I believe we all know how ‘seafarers’ are different from ordinary folk. Their strong love of sea-an-ships can be very engaging; maybe alarming for some landlubbers. Yet they once made-up a large prominent group in Britain, from long ago — fierce, proud and independent — to make me think of ‘Treasure Island’ and its story characters…
A couple of years into secondary school, I learned how all my relatives (the menfolk) went to work on ships or down at the shipyards; same for the whole town, from years back. So my father thought me bound for the sea (by the 1950’s) and was set to get my feet wet on MV Glenside; a mid-size collier ploughing up-an-down the east coast (UK). I went out for two summer seasons, way out upon the North Sea, delivering coal to Battersea power station in London mostly.
My first call was to meet the captain where he resided, above a public house down in the docklands. He was middle-age by then and lately married the chief bar-maid; then moved up stairs with her and two grown daughters. I attended the saloon with my father at early evening, still in school uniform, but we discovered that our captain was already back to duty that week. One of the daughters appeared and I could see she was only a few years older than myself, but so much more grown-up, worldly and a bit sassy. It was embarrassing the way this girl tapped me on the head; how she and her mother beamed at me, saying things like: ‘so you’re going to be sailor boy, eh – travel to distant lands – run away with all the gals’!? Straight away I was fearful, it was overwhelming enough to be scary – and the dense odours of tobacco on top of ale were over-powering for me. Oh dear, it was ‘Jim Hawkins’ all over again; plainly out of his depth and yet drawn to venture far upon the high-seas —
The captain came from the Orkney Islands, like the rest of his crew and enjoyed teasing me about England versus Scotland. He still had a thick Scottish brogue and a penchant for sweet things. But he was keen to teach me about reading charts spread on a raised table in the wheel-house, about what to look for with binoculars and landmarks coming into view along our journey. I returned this kindness, by serving the men with hot tea, from the galley below and dispensing with the empty mugs. I aimed to become a good ‘cabin boy’, not unlike Jim Hawkins again and befriended the cook, who was only three years older than myself.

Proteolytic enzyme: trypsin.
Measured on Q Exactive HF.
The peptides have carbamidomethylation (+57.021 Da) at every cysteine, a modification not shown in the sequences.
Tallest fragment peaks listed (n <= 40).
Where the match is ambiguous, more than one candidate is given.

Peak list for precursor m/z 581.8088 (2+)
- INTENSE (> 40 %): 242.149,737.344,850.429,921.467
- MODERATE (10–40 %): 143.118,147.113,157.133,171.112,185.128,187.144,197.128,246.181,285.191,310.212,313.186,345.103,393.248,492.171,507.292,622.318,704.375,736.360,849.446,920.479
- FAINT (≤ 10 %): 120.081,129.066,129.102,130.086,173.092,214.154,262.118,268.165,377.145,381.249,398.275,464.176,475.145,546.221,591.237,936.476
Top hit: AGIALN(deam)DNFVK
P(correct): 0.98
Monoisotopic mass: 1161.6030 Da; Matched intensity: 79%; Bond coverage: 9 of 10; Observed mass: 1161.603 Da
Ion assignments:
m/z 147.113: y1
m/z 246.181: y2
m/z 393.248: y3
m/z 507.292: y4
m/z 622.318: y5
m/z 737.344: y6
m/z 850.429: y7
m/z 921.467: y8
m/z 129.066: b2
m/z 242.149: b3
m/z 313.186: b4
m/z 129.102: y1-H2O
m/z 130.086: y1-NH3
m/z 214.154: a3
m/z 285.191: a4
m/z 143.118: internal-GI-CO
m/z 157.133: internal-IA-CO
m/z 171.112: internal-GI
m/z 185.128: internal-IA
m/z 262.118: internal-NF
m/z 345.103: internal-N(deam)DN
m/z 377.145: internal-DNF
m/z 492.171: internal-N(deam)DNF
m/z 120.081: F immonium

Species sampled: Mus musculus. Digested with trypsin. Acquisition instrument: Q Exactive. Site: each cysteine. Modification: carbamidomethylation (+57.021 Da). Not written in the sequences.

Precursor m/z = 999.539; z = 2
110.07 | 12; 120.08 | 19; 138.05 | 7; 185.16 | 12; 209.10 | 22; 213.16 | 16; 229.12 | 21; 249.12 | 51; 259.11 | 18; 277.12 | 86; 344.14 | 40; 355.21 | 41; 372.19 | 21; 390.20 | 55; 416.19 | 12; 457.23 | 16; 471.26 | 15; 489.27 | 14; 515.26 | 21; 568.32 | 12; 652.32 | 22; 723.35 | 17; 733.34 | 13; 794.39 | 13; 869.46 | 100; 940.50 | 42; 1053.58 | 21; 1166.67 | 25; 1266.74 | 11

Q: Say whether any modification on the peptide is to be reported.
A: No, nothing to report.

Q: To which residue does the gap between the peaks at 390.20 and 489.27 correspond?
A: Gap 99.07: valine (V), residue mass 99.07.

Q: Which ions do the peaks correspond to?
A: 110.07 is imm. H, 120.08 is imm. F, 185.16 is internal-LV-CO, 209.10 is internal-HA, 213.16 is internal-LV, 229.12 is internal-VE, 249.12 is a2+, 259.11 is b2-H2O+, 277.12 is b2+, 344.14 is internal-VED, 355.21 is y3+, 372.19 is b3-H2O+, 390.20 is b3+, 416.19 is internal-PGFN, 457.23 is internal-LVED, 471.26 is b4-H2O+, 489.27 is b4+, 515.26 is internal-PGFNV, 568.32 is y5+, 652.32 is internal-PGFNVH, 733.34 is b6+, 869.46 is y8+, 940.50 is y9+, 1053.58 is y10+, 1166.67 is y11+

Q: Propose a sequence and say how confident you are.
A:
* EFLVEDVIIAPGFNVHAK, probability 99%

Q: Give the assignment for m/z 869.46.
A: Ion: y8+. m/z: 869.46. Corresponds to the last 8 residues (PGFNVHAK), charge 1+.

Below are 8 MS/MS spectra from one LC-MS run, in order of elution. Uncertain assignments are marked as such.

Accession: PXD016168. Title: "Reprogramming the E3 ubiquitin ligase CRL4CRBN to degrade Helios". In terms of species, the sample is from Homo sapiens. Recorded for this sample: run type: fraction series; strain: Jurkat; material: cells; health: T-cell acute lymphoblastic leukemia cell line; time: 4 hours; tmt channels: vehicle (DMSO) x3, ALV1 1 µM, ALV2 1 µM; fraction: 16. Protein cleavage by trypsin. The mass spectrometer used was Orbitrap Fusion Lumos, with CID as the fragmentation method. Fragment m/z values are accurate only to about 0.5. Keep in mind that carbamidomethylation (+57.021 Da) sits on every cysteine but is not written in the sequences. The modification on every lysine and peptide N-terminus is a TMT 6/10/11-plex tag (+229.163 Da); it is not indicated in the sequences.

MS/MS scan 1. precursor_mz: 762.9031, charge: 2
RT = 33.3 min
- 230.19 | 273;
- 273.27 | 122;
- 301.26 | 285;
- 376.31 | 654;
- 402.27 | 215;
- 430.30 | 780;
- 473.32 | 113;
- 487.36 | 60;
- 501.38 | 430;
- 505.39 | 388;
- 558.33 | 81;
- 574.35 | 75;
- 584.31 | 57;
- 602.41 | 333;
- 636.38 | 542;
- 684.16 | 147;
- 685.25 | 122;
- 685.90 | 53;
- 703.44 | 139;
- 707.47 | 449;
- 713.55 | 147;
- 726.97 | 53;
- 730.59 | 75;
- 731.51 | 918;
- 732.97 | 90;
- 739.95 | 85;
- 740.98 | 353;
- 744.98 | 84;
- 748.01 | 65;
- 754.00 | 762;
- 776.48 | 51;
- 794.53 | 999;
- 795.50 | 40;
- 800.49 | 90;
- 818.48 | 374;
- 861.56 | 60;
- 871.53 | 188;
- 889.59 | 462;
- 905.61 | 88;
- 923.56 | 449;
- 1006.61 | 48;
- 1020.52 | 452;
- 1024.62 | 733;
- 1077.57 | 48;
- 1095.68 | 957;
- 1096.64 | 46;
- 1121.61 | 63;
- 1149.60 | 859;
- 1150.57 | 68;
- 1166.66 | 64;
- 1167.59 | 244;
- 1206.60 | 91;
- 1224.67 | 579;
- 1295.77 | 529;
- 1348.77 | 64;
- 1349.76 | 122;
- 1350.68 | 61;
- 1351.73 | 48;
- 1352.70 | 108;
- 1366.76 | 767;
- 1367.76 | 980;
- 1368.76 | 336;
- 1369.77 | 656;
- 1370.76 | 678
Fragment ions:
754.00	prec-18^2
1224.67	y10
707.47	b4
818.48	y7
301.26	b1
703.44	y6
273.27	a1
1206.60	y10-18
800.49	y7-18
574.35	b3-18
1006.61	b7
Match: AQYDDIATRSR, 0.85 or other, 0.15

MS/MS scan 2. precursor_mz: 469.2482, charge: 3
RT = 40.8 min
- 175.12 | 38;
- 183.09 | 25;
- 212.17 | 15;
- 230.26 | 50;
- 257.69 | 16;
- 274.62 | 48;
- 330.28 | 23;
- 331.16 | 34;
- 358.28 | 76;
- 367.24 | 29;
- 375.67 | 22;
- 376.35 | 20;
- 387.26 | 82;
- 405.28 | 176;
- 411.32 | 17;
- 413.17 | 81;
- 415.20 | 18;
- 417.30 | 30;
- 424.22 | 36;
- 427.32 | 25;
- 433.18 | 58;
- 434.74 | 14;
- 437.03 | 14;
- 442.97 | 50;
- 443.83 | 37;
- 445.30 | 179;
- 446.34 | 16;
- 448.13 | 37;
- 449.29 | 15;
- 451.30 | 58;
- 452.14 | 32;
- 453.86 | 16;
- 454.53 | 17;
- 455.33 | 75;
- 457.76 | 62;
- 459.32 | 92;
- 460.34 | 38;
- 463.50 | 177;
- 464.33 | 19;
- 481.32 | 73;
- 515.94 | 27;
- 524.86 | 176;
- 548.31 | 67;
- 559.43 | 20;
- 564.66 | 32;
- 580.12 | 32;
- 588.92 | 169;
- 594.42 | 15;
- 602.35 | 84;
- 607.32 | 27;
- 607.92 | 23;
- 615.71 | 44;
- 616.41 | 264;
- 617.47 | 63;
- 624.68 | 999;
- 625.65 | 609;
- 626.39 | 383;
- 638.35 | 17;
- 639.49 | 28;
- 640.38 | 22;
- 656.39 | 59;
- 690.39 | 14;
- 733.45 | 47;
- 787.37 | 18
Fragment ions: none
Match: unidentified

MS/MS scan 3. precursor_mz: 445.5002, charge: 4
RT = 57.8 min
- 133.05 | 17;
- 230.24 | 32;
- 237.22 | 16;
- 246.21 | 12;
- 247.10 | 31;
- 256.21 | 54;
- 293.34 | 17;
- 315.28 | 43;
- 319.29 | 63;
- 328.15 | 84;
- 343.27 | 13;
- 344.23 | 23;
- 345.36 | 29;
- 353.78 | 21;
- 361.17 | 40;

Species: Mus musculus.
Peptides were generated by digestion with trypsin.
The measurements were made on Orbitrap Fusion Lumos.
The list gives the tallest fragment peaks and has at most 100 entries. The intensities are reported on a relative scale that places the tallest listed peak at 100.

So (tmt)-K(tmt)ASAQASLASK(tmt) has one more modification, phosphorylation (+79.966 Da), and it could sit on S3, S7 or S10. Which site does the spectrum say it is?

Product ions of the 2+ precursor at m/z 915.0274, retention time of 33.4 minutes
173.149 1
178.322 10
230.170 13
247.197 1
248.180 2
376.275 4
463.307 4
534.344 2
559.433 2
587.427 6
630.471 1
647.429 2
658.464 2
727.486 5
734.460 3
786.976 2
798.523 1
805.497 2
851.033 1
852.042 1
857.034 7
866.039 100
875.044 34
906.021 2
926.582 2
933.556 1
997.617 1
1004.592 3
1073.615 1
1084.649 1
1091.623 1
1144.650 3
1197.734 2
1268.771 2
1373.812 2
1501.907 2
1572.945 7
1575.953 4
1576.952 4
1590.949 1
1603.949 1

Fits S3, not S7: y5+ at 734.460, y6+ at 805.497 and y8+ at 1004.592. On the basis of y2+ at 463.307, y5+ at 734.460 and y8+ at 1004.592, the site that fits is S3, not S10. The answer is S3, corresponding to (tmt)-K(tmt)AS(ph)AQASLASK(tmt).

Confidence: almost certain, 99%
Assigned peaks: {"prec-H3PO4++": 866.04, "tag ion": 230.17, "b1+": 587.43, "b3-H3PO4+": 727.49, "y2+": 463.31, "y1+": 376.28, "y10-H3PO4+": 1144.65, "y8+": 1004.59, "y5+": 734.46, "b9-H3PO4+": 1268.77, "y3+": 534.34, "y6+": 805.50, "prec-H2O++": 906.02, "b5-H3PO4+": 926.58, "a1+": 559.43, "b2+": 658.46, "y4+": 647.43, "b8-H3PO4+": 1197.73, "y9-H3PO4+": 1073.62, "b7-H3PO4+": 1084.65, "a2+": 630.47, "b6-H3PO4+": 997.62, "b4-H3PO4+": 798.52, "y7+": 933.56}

It was not always a happy adventure — how one of the engineers was drinking a lot, because of his wife ashore, off with another man I was told. Surprisingly, he talked to me as confidant, though I was ignorant about such matters. His distress was clear and he equated it with ‘going to sea’ for his work, as career choice. I was also shocked to hear some profanity on board, even from the bridge; it splashed a little cold water on my new ideals and showed a bit of ugliness I was not ready for. On a lighter note, the cook lad was mischievous with finding candy-sweets in the captain’s cabin, how he found it amusing, because everyone knew doctor’s orders banned these items as a last temptation.
And there was danger to reckon with – when a young cabin boy became quite daring if no one was about, no one watching. With a full load of cargo, the midship section of our boat was very low to the water-line and I once leaned over to touch the sea. Letting my small fingers trail in the thin cold water around us; until I realized there was an attraction which seemed out of control, that I did not understand. Taking fresh brew to the wheelhouse was also dangerous, when our old collier would roll-an-pitch upon the waves, just when I was climbing steps up the main superstructure — or navigating those high safety-steps, I never got used to. ‘Gaming’ often began in the galley too, after eating; but we only staked piles of match-sticks on our cards at these proceedings.
Stepping on shore at summer’s end I started swaying, like a drunken man, because my sea-legs were still functioning – like my ship mates explained. After a few days this went away, along with other new things, when I returned to school and home. A memorable sojourn was over; now it was back to homework and family chores…
One thought on “CABIN BOY”
Comments are closed.